Marcia Barry-Smith personifies hard work and dedication materializing into self-actualization and personal fulfillment. However, the Jamaican-born executive director of BankAtlantic Foundation and Women in Distress board member, has had her full serving of challenges and pitfalls. An only child, Barry-Smith was born to Jamaican parents who worked in the corporate environment. This afforded her a somewhat indulged childhood, which was regulated by her father’s relentless insistence on proper manners and class. “The difference between class and style is that you can buy style,” he instilled in the young Barry-Smith. In 1980, after attending St. Andrew High School in Jamaica and later Trinity College of the University of Toronto in Canada, she moved to the United States.
Dr. Stephanie Young-Azan is a child and adolescent psychiatrist who has made giving back her life’s passion. The Jamaican native migrated to the United States in 1979, yet her heart has always remained with the less fortunate in her homeland. It is her passion to “make a change in the world for the better in the time we are here.” She calls herself “fortunate,” benefiting from her father’s sacrifice. Now Young-Azan’s dream is that “every human being can be afforded the right to an education, healthcare and the dignity of a life without abuse and denigration.”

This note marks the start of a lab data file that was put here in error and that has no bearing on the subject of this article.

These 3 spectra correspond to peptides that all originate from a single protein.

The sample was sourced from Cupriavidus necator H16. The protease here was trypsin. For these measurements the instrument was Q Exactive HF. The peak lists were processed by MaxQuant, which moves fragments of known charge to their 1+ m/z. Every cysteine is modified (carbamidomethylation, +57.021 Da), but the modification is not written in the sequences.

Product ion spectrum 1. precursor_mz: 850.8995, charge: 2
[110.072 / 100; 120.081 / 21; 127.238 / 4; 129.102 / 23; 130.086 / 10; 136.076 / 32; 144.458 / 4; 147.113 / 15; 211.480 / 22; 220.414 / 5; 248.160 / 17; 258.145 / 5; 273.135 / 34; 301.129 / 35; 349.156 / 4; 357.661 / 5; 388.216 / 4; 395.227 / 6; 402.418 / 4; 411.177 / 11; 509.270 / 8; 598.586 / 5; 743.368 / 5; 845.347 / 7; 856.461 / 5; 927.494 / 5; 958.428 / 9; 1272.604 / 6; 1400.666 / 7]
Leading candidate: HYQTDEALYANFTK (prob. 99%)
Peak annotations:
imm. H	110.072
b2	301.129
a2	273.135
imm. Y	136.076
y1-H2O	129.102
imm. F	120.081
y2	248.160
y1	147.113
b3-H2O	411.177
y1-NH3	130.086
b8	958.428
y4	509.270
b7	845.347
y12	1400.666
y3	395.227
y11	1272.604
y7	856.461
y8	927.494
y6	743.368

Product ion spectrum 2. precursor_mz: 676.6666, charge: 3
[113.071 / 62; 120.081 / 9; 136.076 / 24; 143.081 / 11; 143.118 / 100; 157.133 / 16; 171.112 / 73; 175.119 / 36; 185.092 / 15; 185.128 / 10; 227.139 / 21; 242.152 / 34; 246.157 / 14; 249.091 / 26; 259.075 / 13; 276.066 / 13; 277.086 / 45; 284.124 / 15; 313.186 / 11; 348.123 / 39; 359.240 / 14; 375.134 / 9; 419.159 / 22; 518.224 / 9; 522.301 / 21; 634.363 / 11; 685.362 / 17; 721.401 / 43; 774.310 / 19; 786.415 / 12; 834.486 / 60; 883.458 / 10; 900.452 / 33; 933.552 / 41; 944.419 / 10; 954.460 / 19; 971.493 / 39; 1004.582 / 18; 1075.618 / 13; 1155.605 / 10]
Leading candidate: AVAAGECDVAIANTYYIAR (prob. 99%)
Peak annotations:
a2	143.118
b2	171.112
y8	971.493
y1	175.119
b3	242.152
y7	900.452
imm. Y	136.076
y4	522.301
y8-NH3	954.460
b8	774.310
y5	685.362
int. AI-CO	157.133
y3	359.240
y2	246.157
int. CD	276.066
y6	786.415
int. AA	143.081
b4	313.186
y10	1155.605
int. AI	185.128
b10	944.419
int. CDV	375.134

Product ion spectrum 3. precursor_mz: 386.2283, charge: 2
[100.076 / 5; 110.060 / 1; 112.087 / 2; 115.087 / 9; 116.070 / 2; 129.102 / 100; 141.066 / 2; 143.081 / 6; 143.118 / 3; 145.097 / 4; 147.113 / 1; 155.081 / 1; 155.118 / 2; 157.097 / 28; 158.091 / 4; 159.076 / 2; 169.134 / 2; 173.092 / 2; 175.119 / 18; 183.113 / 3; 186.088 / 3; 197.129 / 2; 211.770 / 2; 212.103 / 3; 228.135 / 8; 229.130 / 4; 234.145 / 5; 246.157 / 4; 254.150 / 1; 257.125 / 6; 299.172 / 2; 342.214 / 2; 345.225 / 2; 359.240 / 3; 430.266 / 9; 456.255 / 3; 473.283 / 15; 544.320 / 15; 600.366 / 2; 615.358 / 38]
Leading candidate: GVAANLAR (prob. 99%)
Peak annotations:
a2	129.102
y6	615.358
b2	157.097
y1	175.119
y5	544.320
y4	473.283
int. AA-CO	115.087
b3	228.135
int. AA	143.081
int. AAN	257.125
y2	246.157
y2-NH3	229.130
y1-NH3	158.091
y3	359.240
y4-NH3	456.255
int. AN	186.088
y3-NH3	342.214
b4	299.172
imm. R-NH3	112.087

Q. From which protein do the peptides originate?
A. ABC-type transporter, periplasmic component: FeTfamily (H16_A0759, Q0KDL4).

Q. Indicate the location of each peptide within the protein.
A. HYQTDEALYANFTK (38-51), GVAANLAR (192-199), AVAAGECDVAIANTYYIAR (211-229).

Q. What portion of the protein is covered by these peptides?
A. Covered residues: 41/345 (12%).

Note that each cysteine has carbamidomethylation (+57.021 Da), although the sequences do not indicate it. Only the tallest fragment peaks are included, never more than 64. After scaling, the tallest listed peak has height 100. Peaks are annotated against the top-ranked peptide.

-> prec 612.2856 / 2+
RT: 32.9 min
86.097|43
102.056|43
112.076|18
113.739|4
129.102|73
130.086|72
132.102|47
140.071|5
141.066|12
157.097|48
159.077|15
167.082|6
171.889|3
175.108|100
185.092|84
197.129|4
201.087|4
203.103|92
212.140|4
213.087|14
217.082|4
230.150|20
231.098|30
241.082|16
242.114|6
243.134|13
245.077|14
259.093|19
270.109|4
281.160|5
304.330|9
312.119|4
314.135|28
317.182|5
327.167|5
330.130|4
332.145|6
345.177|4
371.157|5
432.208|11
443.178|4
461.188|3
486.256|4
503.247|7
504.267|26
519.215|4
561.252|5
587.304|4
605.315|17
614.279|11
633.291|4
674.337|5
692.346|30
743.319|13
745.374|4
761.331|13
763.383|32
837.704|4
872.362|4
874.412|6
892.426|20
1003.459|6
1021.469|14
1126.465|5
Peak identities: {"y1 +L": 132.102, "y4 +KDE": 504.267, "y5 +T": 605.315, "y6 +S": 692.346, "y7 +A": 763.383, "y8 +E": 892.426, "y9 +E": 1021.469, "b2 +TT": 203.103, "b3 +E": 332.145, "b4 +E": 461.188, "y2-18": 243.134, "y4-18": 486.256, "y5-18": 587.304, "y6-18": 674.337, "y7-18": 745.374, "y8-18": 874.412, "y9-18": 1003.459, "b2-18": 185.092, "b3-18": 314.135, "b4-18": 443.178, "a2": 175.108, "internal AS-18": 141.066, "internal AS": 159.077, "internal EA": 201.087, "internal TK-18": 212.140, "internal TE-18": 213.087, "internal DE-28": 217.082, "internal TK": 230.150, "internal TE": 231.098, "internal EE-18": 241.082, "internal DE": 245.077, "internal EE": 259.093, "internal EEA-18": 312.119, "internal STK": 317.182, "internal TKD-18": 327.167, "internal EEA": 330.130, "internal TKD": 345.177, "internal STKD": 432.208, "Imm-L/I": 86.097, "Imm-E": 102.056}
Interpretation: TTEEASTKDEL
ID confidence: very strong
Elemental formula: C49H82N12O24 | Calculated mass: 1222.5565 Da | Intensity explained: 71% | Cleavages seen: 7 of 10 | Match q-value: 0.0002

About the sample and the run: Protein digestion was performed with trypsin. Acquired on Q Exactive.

It is hard to pinpoint exactly when Maggie Pelleyå’s life changed.  Perhaps it was in 1960 when she moved to the United States with the first wave of Cuban exiles, or when she changed career paths from working in the airline industry to WDNA Public Radio. Though hard to pinpoint, the changes in her life have served her well. And Pelleyå’s current position as general manager at WDNA is a dream come true. She has fond memories as a young girl in Cuba visiting her father at his partly-owned radio station.
Monique Hamaty-Simmonds is president and chief executive officer of the Miami-based Tortuga Imports.  Also known as the Tortuga Rum Cake Company, the organization handles worldwide distribution, mail order and online sales for the Tortuga Rum company based in the Cayman Islands. Born in Kingston Jamaica, Hamaty-Simmonds came to the United States in 1980, and in 1996 she earned a degree from Florida International University (FIU) in business administration. She is a second-generation entrepreneur. Her father Robert Hamaty and his wife Carlene started the Tortuga Rum Company in Grand Cayman in 1984.
At a time when being black in Florida meant being subjected to Jim Crow laws and limited opportunity, 26 African American youths from the Fort Pierce/Vero Beach area broke the mold by forming a loosely organized group of entrepreneurial artists that came to be known as the Highwaymen.